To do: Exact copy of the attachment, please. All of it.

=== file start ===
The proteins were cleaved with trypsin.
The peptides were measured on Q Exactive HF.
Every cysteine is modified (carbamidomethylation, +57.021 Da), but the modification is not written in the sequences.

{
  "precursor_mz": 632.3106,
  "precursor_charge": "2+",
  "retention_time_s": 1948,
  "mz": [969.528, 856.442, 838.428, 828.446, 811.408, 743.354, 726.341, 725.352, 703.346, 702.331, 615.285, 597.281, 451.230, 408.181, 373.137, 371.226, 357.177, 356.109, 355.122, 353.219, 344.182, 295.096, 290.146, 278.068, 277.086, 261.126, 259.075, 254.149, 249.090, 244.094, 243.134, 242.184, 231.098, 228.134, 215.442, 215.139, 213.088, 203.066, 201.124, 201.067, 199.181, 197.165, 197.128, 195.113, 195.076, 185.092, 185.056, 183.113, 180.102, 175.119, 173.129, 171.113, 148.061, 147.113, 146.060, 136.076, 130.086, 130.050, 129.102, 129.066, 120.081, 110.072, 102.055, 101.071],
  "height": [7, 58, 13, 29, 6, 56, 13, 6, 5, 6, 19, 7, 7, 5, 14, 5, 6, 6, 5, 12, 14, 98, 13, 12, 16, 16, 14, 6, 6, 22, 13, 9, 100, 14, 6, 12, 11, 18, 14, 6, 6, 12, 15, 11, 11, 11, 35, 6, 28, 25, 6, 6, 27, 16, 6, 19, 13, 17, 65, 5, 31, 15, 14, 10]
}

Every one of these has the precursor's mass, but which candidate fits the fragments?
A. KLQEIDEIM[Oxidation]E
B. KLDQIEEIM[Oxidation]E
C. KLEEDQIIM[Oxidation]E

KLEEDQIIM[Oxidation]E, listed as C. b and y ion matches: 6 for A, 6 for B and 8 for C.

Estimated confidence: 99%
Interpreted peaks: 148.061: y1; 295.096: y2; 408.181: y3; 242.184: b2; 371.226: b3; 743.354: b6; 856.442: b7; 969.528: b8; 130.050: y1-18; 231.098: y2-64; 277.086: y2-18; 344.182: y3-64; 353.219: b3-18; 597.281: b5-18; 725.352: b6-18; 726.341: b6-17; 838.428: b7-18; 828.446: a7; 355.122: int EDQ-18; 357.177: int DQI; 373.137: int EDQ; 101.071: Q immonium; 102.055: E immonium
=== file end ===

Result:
The proteins were cleaved with trypsin.
The peptides were measured on Q Exactive HF.
Every cysteine is modified (carbamidomethylation, +57.021 Da), but the modification is not written in the sequences.

{
  "precursor_mz": 632.3106,
  "precursor_charge": "2+",
  "retention_time_s": 1948,
  "mz": [969.528, 856.442, 838.428, 828.446, 811.408, 743.354, 726.341, 725.352, 703.346, 702.331, 615.285, 597.281, 451.230, 408.181, 373.137, 371.226, 357.177, 356.109, 355.122, 353.219, 344.182, 295.096, 290.146, 278.068, 277.086, 261.126, 259.075, 254.149, 249.090, 244.094, 243.134, 242.184, 231.098, 228.134, 215.442, 215.139, 213.088, 203.066, 201.124, 201.067, 199.181, 197.165, 197.128, 195.113, 195.076, 185.092, 185.056, 183.113, 180.102, 175.119, 173.129, 171.113, 148.061, 147.113, 146.060, 136.076, 130.086, 130.050, 129.102, 129.066, 120.081, 110.072, 102.055, 101.071],
  "height": [7, 58, 13, 29, 6, 56, 13, 6, 5, 6, 19, 7, 7, 5, 14, 5, 6, 6, 5, 12, 14, 98, 13, 12, 16, 16, 14, 6, 6, 22, 13, 9, 100, 14, 6, 12, 11, 18, 14, 6, 6, 12, 15, 11, 11, 11, 35, 6, 28, 25, 6, 6, 27, 16, 6, 19, 13, 17, 65, 5, 31, 15, 14, 10]
}

Every one of these has the precursor's mass, but which candidate fits the fragments?
A. KLQEIDEIM[Oxidation]E
B. KLDQIEEIM[Oxidation]E
C. KLEEDQIIM[Oxidation]E

KLEEDQIIM[Oxidation]E, listed as C. b and y ion matches: 6 for A, 6 for B and 8 for C.

Estimated confidence: 99%
Interpreted peaks: 148.061: y1; 295.096: y2; 408.181: y3; 242.184: b2; 371.226: b3; 743.354: b6; 856.442: b7; 969.528: b8; 130.050: y1-18; 231.098: y2-64; 277.086: y2-18; 344.182: y3-64; 353.219: b3-18; 597.281: b5-18; 725.352: b6-18; 726.341: b6-17; 838.428: b7-18; 828.446: a7; 355.122: int EDQ-18; 357.177: int DQI; 373.137: int EDQ; 101.071: Q immonium; 102.055: E immonium